76

I noticed that I can use either of Closure or Callable as type hint if we expected some callback function to run. For example:

function callFunc1(Closure $closure) {
    $closure();
}

function callFunc2(Callable $callback) {
    $callback();
}

$function = function() {
    echo 'Hello, World!';
};

callFunc1($function); // Hello, World!
callFunc2($function); // Hello, World!

Question:

What's the difference here ? In other words when to use Closure and when to use Callable OR they serve the same purpose ?

111

The difference is, that a Closure must be an anonymous function, where callable also can be a normal function.

You can see/test this with the example below and you will see that you will get an error for the first one:

function callFunc1(Closure $closure) {
    $closure();
}

function callFunc2(Callable $callback) {
    $callback();
}

function xy() {
    echo 'Hello, World!';
}

callFunc1("xy"); // Catchable fatal error: Argument 1 passed to callFunc1() must be an instance of Closure, string given
callFunc2("xy"); // Hello, World!

So if you only want to type hint anonymous function use: Closure and if you want also to allow normal functions use callable as type hint.

  • Ah, pretty logical, thanks for the insight ! – Dev01 Apr 19 '15 at 14:01
  • @Dev01 You're welcome! – Rizier123 Apr 19 '15 at 14:01
  • 4
    You can also use class methods with callable by passing an array, e.g. ["Foo", "bar"] for Foo::bar or [$foo, "bar"] for $foo->bar. – Andrea Dec 4 '16 at 16:43
  • 12
    Offtopic, but related: since PHP 7.1, you can now easily convert to a Closure: callFunc1(Closure::fromCallable("xy")). wiki.php.net/rfc/closurefromcallable – nevvermind Mar 20 '17 at 11:41
  • I still don't see why would I want to call anonymous function only. If I share the code, I shouldn't care where the function comes from. I consider that one of PHP's quirks, they should remove one or another way to avoid confusion. But I honestly like the Closure + Closure::fromCallable approach, because string or array as callable has always been weird. – Robo Robok Nov 23 '18 at 16:38
30

The main difference between them is that a closure is a class and callable a type.

The callable type accepts anything that can be called:

var_dump(
  is_callable('functionName'),
  is_callable([$myClass, 'methodName']),
  is_callable(function(){})
);

Where a closure will only accept an anonymous function. Note that in PHP version 7.1 you can convert functions to a closure like so: Closure::fromCallable('functionName').


Example:

namespace foo{
  class bar{
    private $val = 10;

    function myCallable(callable $cb){$cb()}
    function myClosure(\Closure $cb){$cb()} // type hint must refer to global namespace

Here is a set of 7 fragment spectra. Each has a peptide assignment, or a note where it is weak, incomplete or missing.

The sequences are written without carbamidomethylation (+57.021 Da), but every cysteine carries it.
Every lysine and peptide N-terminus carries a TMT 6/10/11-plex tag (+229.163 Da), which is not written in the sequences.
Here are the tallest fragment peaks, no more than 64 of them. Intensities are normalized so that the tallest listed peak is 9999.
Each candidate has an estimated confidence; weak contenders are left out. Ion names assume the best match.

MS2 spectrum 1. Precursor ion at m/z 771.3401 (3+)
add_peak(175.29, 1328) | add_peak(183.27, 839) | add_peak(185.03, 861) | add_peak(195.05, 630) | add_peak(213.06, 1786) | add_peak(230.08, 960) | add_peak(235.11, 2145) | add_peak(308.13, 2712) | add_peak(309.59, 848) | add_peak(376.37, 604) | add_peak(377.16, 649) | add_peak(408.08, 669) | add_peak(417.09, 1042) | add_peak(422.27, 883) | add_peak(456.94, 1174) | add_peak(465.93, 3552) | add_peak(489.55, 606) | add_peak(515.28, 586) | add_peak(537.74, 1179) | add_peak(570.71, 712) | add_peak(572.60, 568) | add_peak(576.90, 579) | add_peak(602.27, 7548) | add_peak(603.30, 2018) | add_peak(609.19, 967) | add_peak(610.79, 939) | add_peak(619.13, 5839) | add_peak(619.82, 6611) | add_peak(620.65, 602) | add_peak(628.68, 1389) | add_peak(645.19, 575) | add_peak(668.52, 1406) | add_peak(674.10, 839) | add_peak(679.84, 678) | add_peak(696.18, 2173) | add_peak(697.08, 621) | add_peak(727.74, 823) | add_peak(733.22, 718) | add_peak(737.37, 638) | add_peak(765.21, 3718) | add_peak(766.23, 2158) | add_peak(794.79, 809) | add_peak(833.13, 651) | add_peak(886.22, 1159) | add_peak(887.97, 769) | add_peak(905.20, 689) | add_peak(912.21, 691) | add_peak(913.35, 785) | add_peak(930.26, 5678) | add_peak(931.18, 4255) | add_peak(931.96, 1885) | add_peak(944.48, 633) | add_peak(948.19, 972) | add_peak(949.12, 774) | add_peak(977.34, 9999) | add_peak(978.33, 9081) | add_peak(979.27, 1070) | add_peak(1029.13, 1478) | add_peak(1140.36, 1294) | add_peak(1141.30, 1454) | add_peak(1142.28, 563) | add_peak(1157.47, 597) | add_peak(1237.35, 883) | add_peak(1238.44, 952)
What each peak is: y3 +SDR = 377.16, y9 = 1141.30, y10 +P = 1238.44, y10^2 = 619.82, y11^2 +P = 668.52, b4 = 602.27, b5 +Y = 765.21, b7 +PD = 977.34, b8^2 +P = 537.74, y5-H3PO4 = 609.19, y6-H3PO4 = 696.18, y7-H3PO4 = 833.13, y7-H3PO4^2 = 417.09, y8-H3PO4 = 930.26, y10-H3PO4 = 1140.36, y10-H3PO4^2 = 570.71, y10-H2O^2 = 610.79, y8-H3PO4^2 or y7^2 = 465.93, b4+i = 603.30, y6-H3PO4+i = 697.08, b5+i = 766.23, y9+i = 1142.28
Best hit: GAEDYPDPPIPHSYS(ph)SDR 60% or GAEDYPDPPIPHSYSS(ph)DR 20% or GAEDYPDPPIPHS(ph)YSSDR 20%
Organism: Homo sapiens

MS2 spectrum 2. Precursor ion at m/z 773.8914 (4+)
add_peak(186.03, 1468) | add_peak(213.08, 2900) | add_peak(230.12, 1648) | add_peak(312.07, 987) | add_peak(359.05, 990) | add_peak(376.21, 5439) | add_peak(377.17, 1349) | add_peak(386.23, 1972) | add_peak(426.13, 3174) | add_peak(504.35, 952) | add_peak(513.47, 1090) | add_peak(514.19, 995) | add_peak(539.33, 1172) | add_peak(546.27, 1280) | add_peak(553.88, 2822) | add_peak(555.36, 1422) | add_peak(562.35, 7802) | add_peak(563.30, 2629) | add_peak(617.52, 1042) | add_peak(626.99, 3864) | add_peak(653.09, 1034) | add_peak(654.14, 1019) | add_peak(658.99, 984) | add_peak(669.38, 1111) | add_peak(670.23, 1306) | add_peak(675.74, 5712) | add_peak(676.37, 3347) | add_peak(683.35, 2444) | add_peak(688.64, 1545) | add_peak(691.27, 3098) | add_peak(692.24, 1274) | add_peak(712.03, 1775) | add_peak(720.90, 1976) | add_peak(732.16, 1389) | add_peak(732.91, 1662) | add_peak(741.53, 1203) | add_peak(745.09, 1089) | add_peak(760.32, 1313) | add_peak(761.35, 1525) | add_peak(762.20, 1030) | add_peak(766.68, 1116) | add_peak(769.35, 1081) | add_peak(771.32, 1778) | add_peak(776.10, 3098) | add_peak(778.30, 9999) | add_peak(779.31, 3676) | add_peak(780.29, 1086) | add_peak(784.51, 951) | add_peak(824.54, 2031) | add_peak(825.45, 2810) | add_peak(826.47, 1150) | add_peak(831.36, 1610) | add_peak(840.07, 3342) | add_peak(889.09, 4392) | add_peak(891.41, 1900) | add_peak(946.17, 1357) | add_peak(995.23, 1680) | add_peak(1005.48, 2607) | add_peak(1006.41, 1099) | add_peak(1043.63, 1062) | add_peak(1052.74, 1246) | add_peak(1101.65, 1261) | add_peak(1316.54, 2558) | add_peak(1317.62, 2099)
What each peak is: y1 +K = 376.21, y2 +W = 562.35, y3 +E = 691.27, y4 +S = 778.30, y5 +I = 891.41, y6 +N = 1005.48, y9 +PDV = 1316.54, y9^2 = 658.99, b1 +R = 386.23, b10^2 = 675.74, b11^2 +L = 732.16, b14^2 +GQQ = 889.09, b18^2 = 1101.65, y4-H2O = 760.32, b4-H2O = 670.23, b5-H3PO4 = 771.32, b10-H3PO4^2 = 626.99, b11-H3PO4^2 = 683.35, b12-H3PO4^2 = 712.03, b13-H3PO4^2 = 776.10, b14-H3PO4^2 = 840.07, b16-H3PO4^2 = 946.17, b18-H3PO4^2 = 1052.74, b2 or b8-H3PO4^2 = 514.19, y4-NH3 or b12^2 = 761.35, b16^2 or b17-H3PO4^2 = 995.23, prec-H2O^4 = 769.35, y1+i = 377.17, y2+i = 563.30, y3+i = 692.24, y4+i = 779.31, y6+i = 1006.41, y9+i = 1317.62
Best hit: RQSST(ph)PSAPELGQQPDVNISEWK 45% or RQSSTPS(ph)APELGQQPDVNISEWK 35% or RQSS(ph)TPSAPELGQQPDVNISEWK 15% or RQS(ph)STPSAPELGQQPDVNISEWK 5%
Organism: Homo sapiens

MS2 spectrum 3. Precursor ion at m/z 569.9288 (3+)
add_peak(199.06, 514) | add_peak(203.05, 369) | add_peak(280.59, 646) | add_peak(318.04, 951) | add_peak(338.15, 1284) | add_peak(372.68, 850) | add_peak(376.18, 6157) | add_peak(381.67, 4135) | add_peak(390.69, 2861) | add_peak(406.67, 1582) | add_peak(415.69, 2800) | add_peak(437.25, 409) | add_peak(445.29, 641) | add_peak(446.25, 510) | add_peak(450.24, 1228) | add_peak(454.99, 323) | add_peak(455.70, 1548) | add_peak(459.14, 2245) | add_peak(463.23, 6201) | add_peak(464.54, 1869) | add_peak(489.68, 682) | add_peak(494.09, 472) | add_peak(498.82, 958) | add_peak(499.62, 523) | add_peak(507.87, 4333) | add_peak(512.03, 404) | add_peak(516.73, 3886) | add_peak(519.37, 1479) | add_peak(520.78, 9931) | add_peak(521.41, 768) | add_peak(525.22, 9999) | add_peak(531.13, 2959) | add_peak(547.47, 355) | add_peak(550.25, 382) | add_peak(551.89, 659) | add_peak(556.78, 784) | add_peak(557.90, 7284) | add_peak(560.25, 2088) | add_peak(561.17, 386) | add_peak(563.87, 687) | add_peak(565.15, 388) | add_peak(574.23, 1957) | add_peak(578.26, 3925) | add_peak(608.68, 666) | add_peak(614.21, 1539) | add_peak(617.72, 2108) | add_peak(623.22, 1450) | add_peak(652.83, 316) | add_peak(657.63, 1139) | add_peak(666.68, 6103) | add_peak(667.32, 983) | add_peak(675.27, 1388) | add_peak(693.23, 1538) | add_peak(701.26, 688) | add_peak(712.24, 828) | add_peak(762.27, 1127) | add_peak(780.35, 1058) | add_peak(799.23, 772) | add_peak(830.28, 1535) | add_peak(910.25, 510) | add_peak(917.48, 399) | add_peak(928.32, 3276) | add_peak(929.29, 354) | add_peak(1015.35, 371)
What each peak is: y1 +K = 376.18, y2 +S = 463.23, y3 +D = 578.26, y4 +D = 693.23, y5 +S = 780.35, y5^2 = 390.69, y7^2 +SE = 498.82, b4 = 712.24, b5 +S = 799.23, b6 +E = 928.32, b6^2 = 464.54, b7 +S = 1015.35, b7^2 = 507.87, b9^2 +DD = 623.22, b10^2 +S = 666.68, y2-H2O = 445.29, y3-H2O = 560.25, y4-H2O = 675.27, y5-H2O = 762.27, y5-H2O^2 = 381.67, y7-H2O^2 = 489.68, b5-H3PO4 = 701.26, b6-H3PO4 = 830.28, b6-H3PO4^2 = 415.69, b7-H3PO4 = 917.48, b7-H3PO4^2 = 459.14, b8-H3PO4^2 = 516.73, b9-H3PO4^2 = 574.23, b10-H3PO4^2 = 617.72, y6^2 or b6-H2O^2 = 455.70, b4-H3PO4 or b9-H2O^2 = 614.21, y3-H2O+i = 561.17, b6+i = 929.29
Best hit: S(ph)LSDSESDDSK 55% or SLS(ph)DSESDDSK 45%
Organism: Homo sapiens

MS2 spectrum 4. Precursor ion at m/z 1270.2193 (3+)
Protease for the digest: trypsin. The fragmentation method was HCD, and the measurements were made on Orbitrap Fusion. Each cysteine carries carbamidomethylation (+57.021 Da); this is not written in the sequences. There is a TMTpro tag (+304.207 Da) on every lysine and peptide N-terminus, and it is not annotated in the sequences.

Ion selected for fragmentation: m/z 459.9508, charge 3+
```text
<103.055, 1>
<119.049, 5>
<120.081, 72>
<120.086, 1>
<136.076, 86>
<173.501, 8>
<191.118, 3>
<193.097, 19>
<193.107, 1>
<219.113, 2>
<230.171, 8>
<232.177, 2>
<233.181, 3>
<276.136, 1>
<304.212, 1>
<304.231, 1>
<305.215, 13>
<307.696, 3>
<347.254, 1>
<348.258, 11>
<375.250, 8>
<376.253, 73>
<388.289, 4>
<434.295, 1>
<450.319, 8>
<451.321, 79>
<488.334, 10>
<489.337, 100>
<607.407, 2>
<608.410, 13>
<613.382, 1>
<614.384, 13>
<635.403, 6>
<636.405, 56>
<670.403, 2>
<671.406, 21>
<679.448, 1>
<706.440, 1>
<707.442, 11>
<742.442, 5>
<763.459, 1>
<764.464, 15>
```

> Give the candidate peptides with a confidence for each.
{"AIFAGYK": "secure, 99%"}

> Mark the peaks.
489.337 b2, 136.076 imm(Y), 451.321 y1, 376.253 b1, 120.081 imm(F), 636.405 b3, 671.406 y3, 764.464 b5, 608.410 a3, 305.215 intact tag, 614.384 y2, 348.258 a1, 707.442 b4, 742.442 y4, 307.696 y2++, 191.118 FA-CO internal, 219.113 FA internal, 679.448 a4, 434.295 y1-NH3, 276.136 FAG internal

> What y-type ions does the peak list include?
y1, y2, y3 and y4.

}

  function func(){}
  $cb = function(){};
  $fb = new bar;

  $fb->myCallable(function(){});
  $fb->myCallable($cb);
  $fb->myCallable('func');

  $fb->myClosure(function(){});
  $fb->myClosure($cb);
  $fb->myClosure(\Closure::fromCallable('func'));
  $fb->myClosure('func'); # TypeError
}

So why use a closure over callable?

Strictness because a closure is an object that has some additional methods: call(), bind() and bindto(). They allow you to use a function declared outside of a class and execute it as if it was inside a class.

$inject = function($i){return $this->val * $i;};
$cb1 = Closure::bind($inject, $fb);
$cb2 = $inject->bindTo($fb);

echo $cb1->call($fb, 2); // 20
echo $cb2(3);            // 30

You would not like to call methods on a normal function as that will raise fatal errors. So in order to circumvent that you would have to write something like:

if($cb instanceof \Closure){}

To do this check every time is pointless. So if you want to use those methods state that the argument is a closure. Otherwise just use a normal callback. This way; An error is raised on function call instead of your code causing it making it much easier to diagnose.

On a side note: The closure class cannot be extended as its final.

  • 2
    Upvoted for pointing out the class vs. type. – Bas Aug 31 '17 at 13:09
  • 1
    You can reuse a callable in other scopes as well. – Bimal Poudel Mar 6 '18 at 22:28
  • This means you don't have to qualify callable in any namespace. – Jeff Puckett Aug 21 '18 at 2:56
-1

It's worth mentioning that this won't work for PHP versions 5.3.21 to 5.3.29.

In any of those versions you will get an output like:

Hello, World! Catchable fatal error: Argument 1 passed to callFunc2() must be an instance of > Callable, instance of Closure given, called in /in/kqeYD on line 16 and defined in /in/kqeYD on line 7

Process exited with code 255.

One can try that out using https://3v4l.org/kqeYD#v5321

Best regards,

  • 2
    Instead of posting a link to the code, you should post the code here in case someone else runs into this problem and the link you've provided breaks. You can also provide the output in your post to help. – Vedda Dec 31 '15 at 20:43
  • 5
    This is because callable was introduced in PHP 5.4. Prior to that PHP is expecting an instance of a class named callable, just as if you'd specified a hint for PDO, DateTime, or \My\Random\ClassName. – Davey Shafik Aug 3 '16 at 9:40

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